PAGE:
RELATED: Complete race results " Updated series standings ELKHART LAKE, Wis. -- All the positives -- the determined late-race comeback, leading the most laps, moving up a rung in the standings -- meant little to Chase Elliott in the immediate aftermath of Saturday's matinee at Road America . His own harshest critic, Elliott didn't hold back in giving his performance a scathing review. "Absolutely terrible job on my part," Elliott said after a fourth-place finish in the Road America 180 Fired Up by Johnsonville. "That was the worst race, just beyond way too many mistakes. Just absolutely screwed that up, so terrible day for me. I hate it for my guys. I had such a good car and I let 'em down." The clouds that hung over the 4.048-mile road course were missing the silver linings, according to the defending NASCAR XFINITY Series champion, who guided the JR Motorsports No. 9 Chevrolet from 11th place over the final four-lap stretch to the checkered flag in the 45-lap event. That span was part of an even bigger rally, from 23rd place after his final pit stop on Lap 30, just two laps after an off-course excursion at Turn 11 that cost him plenty of momentum. Both comebacks left him with little consolation. "Top five's not a win," Elliott said. "Have to be honest with yourself. I screwed it up." The negative side of Elliott's day didn't resonate as strongly with crew chief Ernie Cope, who discussed the race at length with the 19-year-old driver in the XFINITY garage. "He is hard on himself. He expects to win and he doesn't want to let us down, which he didn't," Cope said. "He came back in three laps and went from (11th) to fourth, so I look at that. I mean, we were pinned back there and then passing about seven cars in three laps. I mean, you're going to have altercations during it." The ending was a sharp contrast to how Elliott's day started. The youngster started on the front row after Coors Light Pole Qualifying was scratched by rain, then jumped out to lead the opening 12 laps. After briefly giving up the top spot on an early exchange of pit stops for fuel strategy, Elliott reassumed the lead, stretching it to more than 12 seconds during the dominant first half. "It was as good as it looked and by far I feel like the best road race car I've ever had," said Elliott, who led 23 of the 45 laps. "I was beyond pleased with the race car. It wasn't the race car's fault, I can tell you that." Elliott pitted after putting all four tires into the grass off the 14-turn circuit's kink, apologizing to his JRM crew over the radio after leaving pit road back in the pack. From there, though, his comeback trail began, only to be stemmed by a six-lap caution period -- a seeming eternity on the lengthy course -- after multiple breakages and fluid leaks in the pack delayed the final restart. "They're going caution after caution after caution, but I still feel like we would've had time to get back up there and have a shot at winning as good as the car was," Cope said. "You just don't know how they're going to fall. It was just a bad storm." Once the clouds lifted, Cope took solace in the big-picture plusses. With 10 races left in the season, Elliott now sits in second place in the standings, supplanting Ty Dillon , who took 10th Saturday. Elliott's top-five result, combined with series leader Chris Buescher 's ninth-place run, chopped his deficit to just 16 points heading to next weekend's event at Darlington Raceway . "Looking at the positives, we gained seven, but it was a day we could've gotten 15," Cope said of the points tally. "But it's all good . We're right where we need to be. That puts us back (to) second, we're only 16 out of it and we're going to go stomp their asses at Darlington."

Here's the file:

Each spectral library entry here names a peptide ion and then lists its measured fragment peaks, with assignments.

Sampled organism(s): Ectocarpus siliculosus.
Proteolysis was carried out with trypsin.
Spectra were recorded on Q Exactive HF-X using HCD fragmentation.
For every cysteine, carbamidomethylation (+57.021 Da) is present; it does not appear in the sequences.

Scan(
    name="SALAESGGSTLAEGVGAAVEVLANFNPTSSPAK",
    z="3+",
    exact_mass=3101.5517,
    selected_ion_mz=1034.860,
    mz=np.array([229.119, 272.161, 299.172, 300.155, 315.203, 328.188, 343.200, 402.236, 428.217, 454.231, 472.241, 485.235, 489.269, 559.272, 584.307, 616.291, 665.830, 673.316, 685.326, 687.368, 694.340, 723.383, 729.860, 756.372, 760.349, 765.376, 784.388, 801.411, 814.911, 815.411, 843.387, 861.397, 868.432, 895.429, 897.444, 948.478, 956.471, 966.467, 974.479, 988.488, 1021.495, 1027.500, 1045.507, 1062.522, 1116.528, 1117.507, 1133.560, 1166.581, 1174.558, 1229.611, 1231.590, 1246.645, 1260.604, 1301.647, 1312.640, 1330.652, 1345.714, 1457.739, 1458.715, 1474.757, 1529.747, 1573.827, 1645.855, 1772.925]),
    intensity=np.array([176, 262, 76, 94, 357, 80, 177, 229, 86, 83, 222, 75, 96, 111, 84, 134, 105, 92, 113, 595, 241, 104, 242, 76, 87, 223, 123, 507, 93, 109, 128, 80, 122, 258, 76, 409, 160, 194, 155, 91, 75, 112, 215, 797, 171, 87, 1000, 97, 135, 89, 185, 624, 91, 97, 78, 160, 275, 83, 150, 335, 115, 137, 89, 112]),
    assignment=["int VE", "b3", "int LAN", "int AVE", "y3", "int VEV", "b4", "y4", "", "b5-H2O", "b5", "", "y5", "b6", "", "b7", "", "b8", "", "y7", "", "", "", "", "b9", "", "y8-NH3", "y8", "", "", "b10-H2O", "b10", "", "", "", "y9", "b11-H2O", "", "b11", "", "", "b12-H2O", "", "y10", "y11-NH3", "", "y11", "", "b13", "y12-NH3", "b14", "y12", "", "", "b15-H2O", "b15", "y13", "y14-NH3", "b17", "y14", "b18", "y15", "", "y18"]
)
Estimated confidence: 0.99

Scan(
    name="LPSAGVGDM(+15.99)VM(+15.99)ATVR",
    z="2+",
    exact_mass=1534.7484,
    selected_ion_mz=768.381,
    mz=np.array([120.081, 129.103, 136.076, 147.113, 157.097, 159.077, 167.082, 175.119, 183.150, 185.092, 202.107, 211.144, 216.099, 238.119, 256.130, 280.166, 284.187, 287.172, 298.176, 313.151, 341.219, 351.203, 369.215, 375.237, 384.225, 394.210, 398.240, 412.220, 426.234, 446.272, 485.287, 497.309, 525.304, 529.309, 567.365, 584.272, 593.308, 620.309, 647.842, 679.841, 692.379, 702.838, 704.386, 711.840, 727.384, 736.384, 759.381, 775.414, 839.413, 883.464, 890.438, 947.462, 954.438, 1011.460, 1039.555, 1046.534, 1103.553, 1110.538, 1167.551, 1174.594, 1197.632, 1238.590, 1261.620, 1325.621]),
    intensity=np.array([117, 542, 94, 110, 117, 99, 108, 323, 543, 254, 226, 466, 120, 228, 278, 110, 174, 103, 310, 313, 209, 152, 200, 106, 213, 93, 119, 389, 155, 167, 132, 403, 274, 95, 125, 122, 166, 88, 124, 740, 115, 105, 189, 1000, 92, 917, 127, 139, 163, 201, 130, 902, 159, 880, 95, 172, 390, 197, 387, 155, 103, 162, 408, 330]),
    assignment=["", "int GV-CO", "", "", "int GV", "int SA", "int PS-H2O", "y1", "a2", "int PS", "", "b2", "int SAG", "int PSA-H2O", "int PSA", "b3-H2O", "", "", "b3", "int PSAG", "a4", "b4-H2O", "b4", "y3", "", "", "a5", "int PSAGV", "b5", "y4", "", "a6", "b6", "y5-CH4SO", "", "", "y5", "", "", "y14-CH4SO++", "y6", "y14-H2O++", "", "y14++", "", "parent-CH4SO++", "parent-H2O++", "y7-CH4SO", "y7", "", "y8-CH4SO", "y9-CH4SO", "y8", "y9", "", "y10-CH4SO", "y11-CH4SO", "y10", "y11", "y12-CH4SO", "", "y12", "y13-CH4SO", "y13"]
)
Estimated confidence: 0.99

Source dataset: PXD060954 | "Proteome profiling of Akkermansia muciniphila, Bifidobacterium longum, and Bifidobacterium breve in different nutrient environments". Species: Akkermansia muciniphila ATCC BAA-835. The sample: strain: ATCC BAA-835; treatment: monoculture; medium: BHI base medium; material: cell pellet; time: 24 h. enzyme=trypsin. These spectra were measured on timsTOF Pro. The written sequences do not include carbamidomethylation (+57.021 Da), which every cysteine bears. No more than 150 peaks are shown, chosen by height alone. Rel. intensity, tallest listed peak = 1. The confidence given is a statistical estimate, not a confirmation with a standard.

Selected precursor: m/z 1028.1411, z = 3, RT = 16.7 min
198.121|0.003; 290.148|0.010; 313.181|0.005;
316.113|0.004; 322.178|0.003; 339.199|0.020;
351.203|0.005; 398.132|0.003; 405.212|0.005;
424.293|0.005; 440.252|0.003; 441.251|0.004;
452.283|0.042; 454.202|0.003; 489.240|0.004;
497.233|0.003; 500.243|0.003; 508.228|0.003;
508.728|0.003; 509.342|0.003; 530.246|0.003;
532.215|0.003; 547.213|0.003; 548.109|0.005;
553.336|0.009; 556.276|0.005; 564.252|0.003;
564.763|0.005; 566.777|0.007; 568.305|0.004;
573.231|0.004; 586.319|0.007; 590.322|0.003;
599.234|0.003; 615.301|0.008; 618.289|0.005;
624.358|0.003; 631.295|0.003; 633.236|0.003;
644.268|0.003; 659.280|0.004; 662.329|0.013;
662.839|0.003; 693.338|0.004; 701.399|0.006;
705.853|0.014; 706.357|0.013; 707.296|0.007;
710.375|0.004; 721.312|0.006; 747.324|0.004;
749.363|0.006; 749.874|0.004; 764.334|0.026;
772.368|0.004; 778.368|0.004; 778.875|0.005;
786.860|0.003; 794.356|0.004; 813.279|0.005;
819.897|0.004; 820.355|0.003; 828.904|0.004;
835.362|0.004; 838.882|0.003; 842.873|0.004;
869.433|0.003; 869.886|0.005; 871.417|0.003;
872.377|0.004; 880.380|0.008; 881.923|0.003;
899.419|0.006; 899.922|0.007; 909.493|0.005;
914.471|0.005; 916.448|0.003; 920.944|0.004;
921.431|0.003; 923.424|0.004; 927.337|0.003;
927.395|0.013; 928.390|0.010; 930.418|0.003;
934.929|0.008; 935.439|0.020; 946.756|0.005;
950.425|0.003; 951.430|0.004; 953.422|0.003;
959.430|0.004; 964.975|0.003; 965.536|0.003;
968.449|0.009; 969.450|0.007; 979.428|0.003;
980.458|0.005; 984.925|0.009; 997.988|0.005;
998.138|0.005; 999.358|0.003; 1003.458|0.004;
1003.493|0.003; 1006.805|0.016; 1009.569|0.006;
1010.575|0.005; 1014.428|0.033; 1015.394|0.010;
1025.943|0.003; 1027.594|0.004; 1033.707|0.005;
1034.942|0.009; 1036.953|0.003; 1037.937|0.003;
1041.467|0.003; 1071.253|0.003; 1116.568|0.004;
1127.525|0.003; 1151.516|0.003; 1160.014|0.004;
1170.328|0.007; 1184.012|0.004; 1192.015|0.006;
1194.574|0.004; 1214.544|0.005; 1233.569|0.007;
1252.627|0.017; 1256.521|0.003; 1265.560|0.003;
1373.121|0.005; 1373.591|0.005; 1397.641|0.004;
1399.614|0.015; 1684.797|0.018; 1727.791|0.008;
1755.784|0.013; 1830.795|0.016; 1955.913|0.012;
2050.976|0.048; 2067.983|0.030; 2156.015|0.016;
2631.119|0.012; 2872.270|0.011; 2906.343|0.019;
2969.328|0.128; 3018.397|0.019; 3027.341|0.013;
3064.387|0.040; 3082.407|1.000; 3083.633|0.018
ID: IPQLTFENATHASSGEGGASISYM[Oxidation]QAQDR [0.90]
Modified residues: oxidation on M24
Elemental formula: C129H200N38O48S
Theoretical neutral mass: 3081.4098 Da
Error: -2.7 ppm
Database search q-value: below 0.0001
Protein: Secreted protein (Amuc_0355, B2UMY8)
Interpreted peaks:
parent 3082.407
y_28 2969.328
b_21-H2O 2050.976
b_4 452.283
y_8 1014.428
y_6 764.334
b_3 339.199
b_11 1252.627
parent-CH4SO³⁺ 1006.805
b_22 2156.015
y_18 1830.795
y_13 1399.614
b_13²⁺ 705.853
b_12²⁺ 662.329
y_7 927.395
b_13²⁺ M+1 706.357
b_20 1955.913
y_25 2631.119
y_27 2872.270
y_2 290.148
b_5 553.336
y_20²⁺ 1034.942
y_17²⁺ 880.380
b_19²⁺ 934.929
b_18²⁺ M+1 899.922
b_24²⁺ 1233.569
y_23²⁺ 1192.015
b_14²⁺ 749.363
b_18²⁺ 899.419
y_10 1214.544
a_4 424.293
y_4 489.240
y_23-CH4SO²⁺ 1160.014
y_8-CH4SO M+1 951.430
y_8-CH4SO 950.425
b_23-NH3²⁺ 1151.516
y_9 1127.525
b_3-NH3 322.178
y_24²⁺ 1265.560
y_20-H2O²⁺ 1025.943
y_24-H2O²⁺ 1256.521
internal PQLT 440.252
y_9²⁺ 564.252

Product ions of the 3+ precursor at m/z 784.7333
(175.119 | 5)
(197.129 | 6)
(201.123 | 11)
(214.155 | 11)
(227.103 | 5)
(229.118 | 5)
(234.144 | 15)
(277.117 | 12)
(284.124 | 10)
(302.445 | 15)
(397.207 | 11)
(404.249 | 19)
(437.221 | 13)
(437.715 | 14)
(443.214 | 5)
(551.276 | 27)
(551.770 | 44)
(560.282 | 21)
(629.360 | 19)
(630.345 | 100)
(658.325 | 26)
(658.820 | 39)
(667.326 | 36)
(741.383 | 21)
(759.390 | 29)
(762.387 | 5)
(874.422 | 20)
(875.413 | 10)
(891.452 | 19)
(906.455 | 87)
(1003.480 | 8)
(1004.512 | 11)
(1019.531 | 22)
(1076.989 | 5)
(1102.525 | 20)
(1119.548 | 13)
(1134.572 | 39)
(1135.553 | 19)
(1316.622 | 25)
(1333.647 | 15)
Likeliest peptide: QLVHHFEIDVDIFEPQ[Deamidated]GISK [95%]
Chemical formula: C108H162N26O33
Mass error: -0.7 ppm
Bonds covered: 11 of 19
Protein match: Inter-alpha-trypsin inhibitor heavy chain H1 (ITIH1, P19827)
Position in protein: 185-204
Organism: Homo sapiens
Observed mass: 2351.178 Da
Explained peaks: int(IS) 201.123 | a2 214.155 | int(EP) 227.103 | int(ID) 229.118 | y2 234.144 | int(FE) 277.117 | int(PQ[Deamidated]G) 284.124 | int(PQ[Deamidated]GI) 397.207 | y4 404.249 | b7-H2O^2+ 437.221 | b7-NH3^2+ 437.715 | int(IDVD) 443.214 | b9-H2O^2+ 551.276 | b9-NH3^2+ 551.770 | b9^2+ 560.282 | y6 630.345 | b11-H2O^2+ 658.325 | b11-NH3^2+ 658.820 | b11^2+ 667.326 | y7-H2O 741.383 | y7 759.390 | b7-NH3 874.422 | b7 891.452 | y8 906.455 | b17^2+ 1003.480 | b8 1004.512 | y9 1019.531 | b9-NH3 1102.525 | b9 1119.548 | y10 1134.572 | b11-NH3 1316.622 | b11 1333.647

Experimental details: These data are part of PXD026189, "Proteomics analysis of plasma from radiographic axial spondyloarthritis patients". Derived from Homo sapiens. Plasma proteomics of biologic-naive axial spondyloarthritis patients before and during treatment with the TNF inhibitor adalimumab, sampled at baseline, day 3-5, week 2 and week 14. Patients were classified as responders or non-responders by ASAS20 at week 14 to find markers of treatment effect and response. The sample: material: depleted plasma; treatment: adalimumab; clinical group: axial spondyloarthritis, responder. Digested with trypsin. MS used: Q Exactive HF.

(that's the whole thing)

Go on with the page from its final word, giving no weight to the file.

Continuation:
No one would blame Cameron Hayley for getting homesick. The 19-year-old NASCAR Camping World Truck Series driver resides in Sandusky, Ohio where his ThorSport Racing team is based -- 1,891.3 miles away from his hometown of Calgary, Alberta, Canada. Most of the tracks he races at are even farther away. Distance has not stopped Hayley from chasing his NASCAR dream. Although it's located on the opposite side of Canada, Hayley will have a homecoming of sorts when he performs in front of his fellow countrymen in Sunday's Chevrolet Silverado 250 at Canadian Tire Motorsport Park (1:30 p.m. ET on FOX Sports 1) -- the NCWTS' only road course race of the season. "Not only is this a track I've been to before, it's also in my home country," said Hayley, who ranks sixth in the NCWTS standings on the strength of three top-five and seven top-10 finishes in 14 starts this season. "I just hope that I will have a good run for all of my Canadian fans." An alumnus of the NASCAR Next initiative highlighting the sport's top up-and-coming drivers, Hayley is still searching for his first NASCAR national series win. If he takes the checkered flag on Sunday, he would be the first Canadian to win a NASCAR national series race since Ron Fellows visited Victory Lane in Montreal's Circuit Gilles Villeneuve in 2008. Racing in his first full-time NCWTS season, Hayley has gained momentum lately, logging six top-10 finishes in his last eight starts, including a career-best fourth-place showing at Pocono. He made his series debut at Canadian Tire Motorsport Park last season, finishing 11th and believes his prior experience there will help him on Sunday. "We've done really well at tracks that I've been to in the past this year, already," Hayley said. "I've been to Sonoma a couple times and that place was really difficult. You look at Canadian Tire Motorsport Park and think, 'it can’t be as difficult as Sonoma ,' but it's a very fast race track, and fast race tracks are not forgiving. It takes a lot of finesse and a lot of guts to go out there and get it done. We are bringing a really good truck, so I think this will be another good race for us to go out and get a solid top five, if not a win."